Somehow we skipped daylight today and went straight from cloudy morning to darkening twilight, but that’s ok because today is a broody one at best.
I’m trying to find a way to talk about Charlotte Bronte’s Shirley without exaggerating or giving way to florid prose Miss Bronte would have regarded with horror and maybe a dash of morbid fascination.
It is, quite simply, a revelation. In the space of one novel, Ms Bronte manages to hold forth and convey her opinions on men, women, marriage, women’s rights and women’s equality, classism in British society, broken heartedness, resilience, Yorkshire, the weather, courage, male authors writing heroines, female authors writing heroes, novels generally, femininity, spinsters and bachelors, charity, suffering fools, the clergy, reforming England’s church, chivalry, general foolishness and industrial revolution. We don’t even meet the title character until Chapter 11 (uh, some of us may have forgotten that a character named Shirley was even supposed to be introduced, so caught up were we in the narrative), and another chapter shortly thereafter is entitled "Which the Genteel Reader is Recommended to Skip, Persons of Low Character Being Here Introduced."
Ms Bronte is queen of misdirection. At first you think the novel is all about unrest in the country populace, the violence inherent in the system, and the asinine behavior of local curates. Then you think it’s all about Caroline Helstone, a fluttery, unassuming, second-generation-Wuthering-Heights-esque resident. But you would be WRONG. Except that you’re not, quite. It’s just that Caroline isn’t truly Caroline until she meets Shirley.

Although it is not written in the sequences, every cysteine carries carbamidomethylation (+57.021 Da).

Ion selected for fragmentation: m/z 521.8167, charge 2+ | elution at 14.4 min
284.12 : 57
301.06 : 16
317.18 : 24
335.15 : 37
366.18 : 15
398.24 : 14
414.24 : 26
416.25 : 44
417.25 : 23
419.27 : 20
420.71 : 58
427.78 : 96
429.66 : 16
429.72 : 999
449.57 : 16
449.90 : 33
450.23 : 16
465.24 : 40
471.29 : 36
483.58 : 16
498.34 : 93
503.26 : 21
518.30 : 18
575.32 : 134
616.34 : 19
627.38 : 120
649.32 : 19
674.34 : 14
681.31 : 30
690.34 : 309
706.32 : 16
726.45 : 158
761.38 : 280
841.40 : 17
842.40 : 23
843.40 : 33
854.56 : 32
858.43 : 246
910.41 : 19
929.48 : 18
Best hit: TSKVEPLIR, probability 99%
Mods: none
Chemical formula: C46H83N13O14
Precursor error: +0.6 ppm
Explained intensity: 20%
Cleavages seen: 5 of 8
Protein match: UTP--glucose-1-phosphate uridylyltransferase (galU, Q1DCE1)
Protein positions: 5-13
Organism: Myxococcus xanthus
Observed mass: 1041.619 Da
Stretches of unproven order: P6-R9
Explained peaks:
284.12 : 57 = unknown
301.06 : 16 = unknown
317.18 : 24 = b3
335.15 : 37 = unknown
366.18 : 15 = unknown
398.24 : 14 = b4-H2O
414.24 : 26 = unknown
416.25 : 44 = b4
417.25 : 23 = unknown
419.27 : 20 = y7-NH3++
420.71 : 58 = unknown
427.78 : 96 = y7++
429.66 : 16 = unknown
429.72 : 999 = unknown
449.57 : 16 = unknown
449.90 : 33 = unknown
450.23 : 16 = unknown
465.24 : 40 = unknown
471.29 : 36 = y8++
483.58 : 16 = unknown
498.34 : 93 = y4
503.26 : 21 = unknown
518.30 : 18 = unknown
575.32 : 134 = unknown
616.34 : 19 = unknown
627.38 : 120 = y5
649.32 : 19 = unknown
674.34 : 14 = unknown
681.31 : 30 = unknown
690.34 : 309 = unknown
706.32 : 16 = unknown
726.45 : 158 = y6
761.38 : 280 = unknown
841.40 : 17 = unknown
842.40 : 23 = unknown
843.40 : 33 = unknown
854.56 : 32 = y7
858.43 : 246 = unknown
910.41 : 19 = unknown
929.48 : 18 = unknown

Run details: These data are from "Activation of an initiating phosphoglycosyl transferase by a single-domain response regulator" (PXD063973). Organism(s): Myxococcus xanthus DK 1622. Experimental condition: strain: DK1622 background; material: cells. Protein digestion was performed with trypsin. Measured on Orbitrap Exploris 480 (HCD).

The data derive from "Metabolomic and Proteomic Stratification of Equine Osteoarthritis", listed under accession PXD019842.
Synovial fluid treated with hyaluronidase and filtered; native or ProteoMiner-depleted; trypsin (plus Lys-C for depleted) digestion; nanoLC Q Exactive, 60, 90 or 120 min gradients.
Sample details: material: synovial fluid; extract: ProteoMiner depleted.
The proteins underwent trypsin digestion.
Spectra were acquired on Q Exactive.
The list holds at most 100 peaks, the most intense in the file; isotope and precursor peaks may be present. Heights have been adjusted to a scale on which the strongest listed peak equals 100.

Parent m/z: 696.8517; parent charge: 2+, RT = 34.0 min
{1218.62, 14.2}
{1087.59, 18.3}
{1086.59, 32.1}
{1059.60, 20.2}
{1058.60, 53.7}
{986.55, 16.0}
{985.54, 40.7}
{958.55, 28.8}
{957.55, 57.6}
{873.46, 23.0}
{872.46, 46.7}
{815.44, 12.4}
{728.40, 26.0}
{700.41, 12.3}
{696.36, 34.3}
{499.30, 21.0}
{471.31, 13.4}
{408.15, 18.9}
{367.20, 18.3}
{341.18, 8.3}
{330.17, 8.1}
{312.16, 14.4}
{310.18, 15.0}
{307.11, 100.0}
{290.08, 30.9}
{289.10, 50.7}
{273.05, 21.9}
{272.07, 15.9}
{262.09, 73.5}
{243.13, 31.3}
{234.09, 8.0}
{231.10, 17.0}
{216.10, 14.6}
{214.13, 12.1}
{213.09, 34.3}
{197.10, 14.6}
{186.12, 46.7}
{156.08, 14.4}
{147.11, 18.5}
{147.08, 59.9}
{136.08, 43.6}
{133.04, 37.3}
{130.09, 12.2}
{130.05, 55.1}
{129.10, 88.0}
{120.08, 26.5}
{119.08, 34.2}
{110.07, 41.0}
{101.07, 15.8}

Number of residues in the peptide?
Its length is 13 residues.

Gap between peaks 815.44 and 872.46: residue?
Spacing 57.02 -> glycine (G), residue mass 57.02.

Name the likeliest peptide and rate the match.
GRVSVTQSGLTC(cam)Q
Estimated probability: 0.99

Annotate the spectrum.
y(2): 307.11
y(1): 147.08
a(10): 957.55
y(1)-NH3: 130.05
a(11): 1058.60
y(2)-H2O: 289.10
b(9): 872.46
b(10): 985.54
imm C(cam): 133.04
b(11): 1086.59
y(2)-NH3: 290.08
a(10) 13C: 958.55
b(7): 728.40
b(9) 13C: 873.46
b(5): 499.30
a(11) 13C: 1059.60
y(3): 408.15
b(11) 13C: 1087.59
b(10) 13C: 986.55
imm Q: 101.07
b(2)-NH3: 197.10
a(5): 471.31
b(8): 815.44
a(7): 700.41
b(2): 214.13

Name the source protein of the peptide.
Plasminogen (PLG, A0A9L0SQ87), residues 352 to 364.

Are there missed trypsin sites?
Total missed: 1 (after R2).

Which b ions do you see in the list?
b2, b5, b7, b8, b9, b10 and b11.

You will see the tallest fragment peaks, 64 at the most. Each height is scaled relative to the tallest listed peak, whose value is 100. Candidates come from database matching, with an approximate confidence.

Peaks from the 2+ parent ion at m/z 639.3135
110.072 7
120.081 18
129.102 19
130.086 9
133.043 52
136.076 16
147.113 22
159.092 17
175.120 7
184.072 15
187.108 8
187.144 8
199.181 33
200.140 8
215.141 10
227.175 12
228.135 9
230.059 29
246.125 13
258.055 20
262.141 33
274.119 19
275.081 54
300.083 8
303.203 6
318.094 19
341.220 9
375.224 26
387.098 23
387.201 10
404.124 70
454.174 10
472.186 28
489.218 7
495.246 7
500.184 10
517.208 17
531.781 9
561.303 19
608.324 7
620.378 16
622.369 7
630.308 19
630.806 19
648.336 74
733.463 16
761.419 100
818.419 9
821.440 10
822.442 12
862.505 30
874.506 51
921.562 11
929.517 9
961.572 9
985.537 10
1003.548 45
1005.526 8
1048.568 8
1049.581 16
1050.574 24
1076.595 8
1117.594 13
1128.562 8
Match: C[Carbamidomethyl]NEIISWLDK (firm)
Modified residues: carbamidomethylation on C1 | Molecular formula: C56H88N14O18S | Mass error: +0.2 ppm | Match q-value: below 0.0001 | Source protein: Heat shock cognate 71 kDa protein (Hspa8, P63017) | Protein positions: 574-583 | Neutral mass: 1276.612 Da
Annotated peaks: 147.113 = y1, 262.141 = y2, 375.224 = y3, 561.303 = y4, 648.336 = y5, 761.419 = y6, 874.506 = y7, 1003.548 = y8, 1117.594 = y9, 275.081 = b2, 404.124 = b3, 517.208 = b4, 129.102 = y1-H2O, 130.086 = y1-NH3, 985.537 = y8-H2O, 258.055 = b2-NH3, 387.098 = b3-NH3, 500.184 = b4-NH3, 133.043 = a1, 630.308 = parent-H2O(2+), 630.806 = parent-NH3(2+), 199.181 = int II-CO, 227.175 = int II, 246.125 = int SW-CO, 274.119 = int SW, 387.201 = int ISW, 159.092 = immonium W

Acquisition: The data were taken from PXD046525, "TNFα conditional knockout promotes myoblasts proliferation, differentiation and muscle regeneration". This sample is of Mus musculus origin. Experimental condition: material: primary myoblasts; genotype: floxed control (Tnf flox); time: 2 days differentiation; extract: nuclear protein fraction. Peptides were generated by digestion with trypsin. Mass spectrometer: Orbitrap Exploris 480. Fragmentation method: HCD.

Apparently this book is responsible for Shirley even being a woman’s name. I’d name my future hypothetical kid Shirley myself if I thought either of my closest male relatives would be able to avoid making the "Don’t call me Shirley" jokes every day of the kid’s future hypothetical kid’s life.
BTW Shirley? Kicks some serious 19th century ass. She’d kick ass by any century’s standards. She refers to herself as Captain Keeldar, as "Lord of the Manor," and is generally a woman in a man’s world who refuses to be meek and retiring. She wields pistols, she ignores awkward suitors, she is ferocious. She is sarcastic and hilarious. She is bold and fearless.
She is Jane Eyre with a happy childhood. A well-adjusted Catherine Earnshaw. A shade of Bronte herself sans Gaskell mythology, especially reminiscent of her exchanges with William Thackeray. Apparently based on Anne Bronte, the only Bronte child still living by the time the book was finished.
Reading this book on the subway, I frequently have to stop and close my eyes and just thank the universe (and my folks) for sending it to me.